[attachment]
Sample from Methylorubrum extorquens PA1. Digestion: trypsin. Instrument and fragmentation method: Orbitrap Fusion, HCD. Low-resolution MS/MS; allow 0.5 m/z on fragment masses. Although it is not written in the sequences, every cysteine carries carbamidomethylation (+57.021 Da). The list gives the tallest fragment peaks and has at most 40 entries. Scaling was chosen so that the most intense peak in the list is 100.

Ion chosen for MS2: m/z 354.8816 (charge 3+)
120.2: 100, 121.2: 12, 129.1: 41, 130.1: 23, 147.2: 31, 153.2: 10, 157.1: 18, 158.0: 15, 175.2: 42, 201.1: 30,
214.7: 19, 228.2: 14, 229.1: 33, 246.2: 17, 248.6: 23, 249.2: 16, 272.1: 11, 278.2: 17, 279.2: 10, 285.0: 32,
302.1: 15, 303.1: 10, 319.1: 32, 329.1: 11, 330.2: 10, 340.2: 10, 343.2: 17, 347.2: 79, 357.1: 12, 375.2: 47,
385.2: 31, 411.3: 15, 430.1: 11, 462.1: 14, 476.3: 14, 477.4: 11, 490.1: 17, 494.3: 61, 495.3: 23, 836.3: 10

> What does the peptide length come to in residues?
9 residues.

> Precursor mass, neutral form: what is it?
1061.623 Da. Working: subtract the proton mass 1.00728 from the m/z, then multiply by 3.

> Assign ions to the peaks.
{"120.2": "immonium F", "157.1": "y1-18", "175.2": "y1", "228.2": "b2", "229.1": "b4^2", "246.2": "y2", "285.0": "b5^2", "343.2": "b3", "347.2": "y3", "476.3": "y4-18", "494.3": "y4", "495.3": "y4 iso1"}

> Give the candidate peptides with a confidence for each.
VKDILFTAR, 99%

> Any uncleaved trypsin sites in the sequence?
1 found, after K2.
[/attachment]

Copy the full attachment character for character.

Sample from Methylorubrum extorquens PA1. Digestion: trypsin. Instrument and fragmentation method: Orbitrap Fusion, HCD. Low-resolution MS/MS; allow 0.5 m/z on fragment masses. Although it is not written in the sequences, every cysteine carries carbamidomethylation (+57.021 Da). The list gives the tallest fragment peaks and has at most 40 entries. Scaling was chosen so that the most intense peak in the list is 100.

Ion chosen for MS2: m/z 354.8816 (charge 3+)
120.2: 100, 121.2: 12, 129.1: 41, 130.1: 23, 147.2: 31, 153.2: 10, 157.1: 18, 158.0: 15, 175.2: 42, 201.1: 30,
214.7: 19, 228.2: 14, 229.1: 33, 246.2: 17, 248.6: 23, 249.2: 16, 272.1: 11, 278.2: 17, 279.2: 10, 285.0: 32,
302.1: 15, 303.1: 10, 319.1: 32, 329.1: 11, 330.2: 10, 340.2: 10, 343.2: 17, 347.2: 79, 357.1: 12, 375.2: 47,
385.2: 31, 411.3: 15, 430.1: 11, 462.1: 14, 476.3: 14, 477.4: 11, 490.1: 17, 494.3: 61, 495.3: 23, 836.3: 10

> What does the peptide length come to in residues?
9 residues.

> Precursor mass, neutral form: what is it?
1061.623 Da. Working: subtract the proton mass 1.00728 from the m/z, then multiply by 3.

> Assign ions to the peaks.
{"120.2": "immonium F", "157.1": "y1-18", "175.2": "y1", "228.2": "b2", "229.1": "b4^2", "246.2": "y2", "285.0": "b5^2", "343.2": "b3", "347.2": "y3", "476.3": "y4-18", "494.3": "y4", "495.3": "y4 iso1"}

> Give the candidate peptides with a confidence for each.
VKDILFTAR, 99%

> Any uncleaved trypsin sites in the sequence?
1 found, after K2.